The Metropolitan Museum of Art (New York) has an exhibit Picturing Math: Selections from the Department of Drawings and Prints, running from January 31 to May 8. I was in New York mid-January, and I may have reason to be there again in June or July, so this seems like they’re setting their schedules to toy with me. Fortunately, you can “view exhibition objects” at their web site or you can look at this article about the exhibit by Allison Meier for Hyperallergic.
I live in Georgia’s sixth congressional district. As you may have heard, we’re having a special election to replace Tom Price, the new secretary of health and human services. Price was a popular incumbent, but Trump barely scraped out a win in this district, so there’s a lot of national attention on this race. And even if there weren’t, Georgia has a system for special elections where everyone will run in a primary (on April 18), and if nobody gets 50% of the vote (which there won’t), then there will be a runoff between the top two candidates on June 20.
And I do mean everyone. There are 11 declared Republican candidates and 5 declared Democrats. What little polling there’s been indicates that we should end up with a standard partisan election in June, with Karen Handel (former Secretary of State of Georgia and former candidate for Governor and Senator) for the Republicans, and Jon Ossoff, former congressional aide, current maker of investigative films, and person who is younger than me and therefore unelectable due to things he posted on Facebook, for the Democrats.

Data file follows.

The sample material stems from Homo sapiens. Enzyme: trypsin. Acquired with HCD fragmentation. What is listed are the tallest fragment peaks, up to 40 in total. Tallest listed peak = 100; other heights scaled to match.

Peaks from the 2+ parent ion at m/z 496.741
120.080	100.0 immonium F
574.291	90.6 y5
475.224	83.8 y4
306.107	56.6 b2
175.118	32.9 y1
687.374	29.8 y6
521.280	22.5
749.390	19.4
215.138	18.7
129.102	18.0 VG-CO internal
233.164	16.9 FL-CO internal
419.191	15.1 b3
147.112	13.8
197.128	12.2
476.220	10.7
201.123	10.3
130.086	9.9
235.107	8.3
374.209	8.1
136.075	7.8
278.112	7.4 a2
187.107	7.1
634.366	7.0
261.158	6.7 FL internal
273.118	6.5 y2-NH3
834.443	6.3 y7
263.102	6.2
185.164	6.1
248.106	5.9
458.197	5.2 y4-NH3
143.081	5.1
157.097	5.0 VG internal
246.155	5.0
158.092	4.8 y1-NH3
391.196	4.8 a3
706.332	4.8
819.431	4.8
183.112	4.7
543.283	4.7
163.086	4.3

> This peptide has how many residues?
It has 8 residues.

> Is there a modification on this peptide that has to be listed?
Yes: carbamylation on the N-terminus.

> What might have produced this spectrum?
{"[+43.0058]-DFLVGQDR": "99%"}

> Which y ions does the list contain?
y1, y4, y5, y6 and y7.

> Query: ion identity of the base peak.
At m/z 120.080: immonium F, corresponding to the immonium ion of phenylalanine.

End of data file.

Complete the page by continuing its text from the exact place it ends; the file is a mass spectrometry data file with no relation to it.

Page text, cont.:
But this post is not about politics. It’s about yard signs. If I’m not mistaken – and I very well may be mistaken – I’m seeing more yard signs than I did for the presidential election. Now, I live in an American suburb, which means that there are houses on main roads that people pass by, and there are houses in subdivisions that nobody drives by unless they live in the subdivision. And I’m noticing that yard signs seem to be more prevalent on the main roads.
Is this true? It’s hard to count and drive at the same time – it’s easy enough to count the signs, but counting the houses is tricky, and without the denominator this would be worthless – and I wouldn’t have been able to get a large enough sample anyway. But it seems to make sense. I live on one of those roads that nobody drives down unless they live on it. If I had a sign, who would see it? I’m not much for putting up signs anyway, but if I were, I’d be more likely to if I lived on a road where the sign would have more effect. As it turns out, I’m not the only one. The paper Understanding Visible Political Participation: An Analysis of Yard Sign-Displays during the 2008 Presidential Election came up with a model to predict which properties display yard signs, and traffic volume (subjectively coded into six categories from “dead-end” to “major artery” does turn out to be significant. I found out about this from a Slate article by Sasha Issenberg which rounds up a lot of the research on signs.
By the way, this is one of those things that’s very hard to Google, because the advice on how to put up signs swamps the research on signs. But the conventional wisdom seems to agree that signs on busier roads are more valuable. One sign vendor writes (emphasis added):
- The most effective way is to combine your dooknocking [sic] with your yard sign recruitment. Target the busiest streets for door to door work first, and for those people who are friendly, ask them if it would be okay to put a sign in the yard.
Perhaps this is why nobody bothers to canvass my neighborhood and offer me a sign.